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Growing Up is Never Easy


Creative Commons LicensePhoto credit: Casey David
Does your world view serve you?

A child becomes an adult when he realizes that he has a right not only to be right but also to be wrong.

— Thomas Szasz

Our whole life, we are working towards the goal of integrating our view of the world with reality.  Some might say (usually therapists) that our pain comes from our attempts to make reality conform to our beliefs:

  • People are kind
  • Institutions work for the good of their members and/or the people they serve
  • There is right and wrong – black and white, no shades of gray
  • Life is fair
  • We get what we deserve

In reality, life is a constant progression towards the ability to live with shades of gray.  As kids, we’re taught to “Never tell a lie.”  George Washington and that infamous cherry tree are held up as the gold standard of behavior.  Unfortunately, the story of George and his cherry tree isn’t 100% accurate.  It’s a bit of a myth.  So we use myth (a story) to teach honesty.  Ironic?

As small children we believe that our parents are perfect.  Our school is the best.  Adults in authority can be trusted.

And then someone disappoints us.

Growing Up

When I was in high school, I became aware that my parents fought a lot.  They also fought loudly with much screaming and yelling.  It wasn’t that they suddenly started fighting, it was that I became conscious of it.  It had been going on for their entire marriage.  As a matter of fact, it had been so bad that they had gone to the Church for counseling before they had children.  Fr. Epstein, who believed that my mother was an uncannonized saint, told them that everything would be all right if they would just start a family.  (On the one hand, Father got it all wrong.  On the other, I wouldn’t be here today if he hadn’t gotten it all wrong.)

I took all this fighting very seriously.  It didn’t bother my brother and sister, but it gave me an ulcer (literally).  One day, I went into school and one of my favorite teachers asked in passing how I was.  I fell apart and let it all out.  (From my mother’s point of view, this was an unforgivable offense.  Luckily, she never found out.)  From then on, I had a supportive adult to help me navigate this difficult time.  She watched out for me and although she never specifically said so, she prayed for me – after all that’s what nuns do.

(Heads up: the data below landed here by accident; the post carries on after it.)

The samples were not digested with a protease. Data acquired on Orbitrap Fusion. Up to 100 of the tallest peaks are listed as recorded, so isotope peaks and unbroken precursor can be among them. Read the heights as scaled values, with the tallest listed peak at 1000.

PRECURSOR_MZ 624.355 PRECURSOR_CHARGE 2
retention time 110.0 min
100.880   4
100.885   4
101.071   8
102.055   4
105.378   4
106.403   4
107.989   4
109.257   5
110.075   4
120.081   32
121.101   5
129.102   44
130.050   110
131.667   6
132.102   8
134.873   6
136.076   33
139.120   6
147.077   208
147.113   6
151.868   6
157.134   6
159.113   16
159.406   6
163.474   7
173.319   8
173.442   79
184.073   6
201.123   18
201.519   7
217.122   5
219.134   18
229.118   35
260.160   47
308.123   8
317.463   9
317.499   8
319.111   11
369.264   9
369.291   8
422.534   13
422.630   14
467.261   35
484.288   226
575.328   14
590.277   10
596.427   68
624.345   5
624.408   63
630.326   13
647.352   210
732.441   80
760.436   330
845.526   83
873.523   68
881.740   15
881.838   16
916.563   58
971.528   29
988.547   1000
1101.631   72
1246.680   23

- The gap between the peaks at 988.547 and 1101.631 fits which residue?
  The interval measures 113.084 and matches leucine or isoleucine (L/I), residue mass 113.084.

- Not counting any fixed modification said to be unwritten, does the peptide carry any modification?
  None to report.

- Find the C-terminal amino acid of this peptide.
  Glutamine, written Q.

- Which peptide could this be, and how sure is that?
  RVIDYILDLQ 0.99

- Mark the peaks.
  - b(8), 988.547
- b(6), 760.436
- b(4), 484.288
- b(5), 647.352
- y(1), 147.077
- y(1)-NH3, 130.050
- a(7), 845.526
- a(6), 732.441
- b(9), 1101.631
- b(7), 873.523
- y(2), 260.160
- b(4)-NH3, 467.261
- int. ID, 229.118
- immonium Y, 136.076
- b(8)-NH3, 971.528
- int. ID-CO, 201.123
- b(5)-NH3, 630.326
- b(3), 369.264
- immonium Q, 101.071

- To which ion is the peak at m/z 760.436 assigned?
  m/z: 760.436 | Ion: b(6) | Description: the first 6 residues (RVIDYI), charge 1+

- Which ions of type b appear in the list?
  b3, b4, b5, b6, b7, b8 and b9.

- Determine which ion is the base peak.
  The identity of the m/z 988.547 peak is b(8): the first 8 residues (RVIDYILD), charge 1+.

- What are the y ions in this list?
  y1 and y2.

One day, I wanted to talk to her.  Something must have been going on because she brusquely brushed me off.  But I was a sensitive teenager and I was hurt, angry, and mortified.  To this day, I can remember the embarrassment and the fury.  From believing she was perfect, I went to believing she was horrible.

I now know that neither was true.  She was just an imperfect human being like all of us.

Choosing What You Believe

It still took me a very long time to understand that we’re all imperfect.  To be honest, I’m still not sure I get it in my gut.

This practice of believing in people and institutions made me a non-participant in the 60s and 70s.  I know intellectually that my view may be more Pollyanna than realism.  Yet, I still believe that the institutional behaviors that harm me are the result of ineffective processes, poorly trained employees, and not mal-intent.

I can and do get furious at the bank that foreclosed on my Dad’s house.  I get frustrated at the Catholic Church.  But underneath it, I tend to find value in all these institutions because I believe that the people who work in them are as good as most of us.  I believe that they mean me no deliberate harm.

And, I believe that my ability to maintain an attitude that serves me is one source of my ability to not be a person besieged.  If I believe that everyone (individual and institution) is out to get me, my entire view of the world changes.  Instead, I choose to believe in both good and evil.  I believe that everyone has a bad day now and then, but that it isn’t personal.  I also believe that some companies have bad days, months, years, and decades – but it isn’t personal.  I believe that my power comes from my ability to respond to what happens to me.

This is my reality.  I may never know if I’m right or not, but this is what I believe.  It is what allows me to be a person with possibilities, not just problems.  It serves me well.  And as an adult (I think), I choose this view of the world.

How about you? Does your world view serve you?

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Cup o’ Inspiration

cup with steam swirl

Take a short break and consider the following:

“Another belief of mine; that everyone else my age is an adult, whereas I am merely in disguise.”

Margaret Atwood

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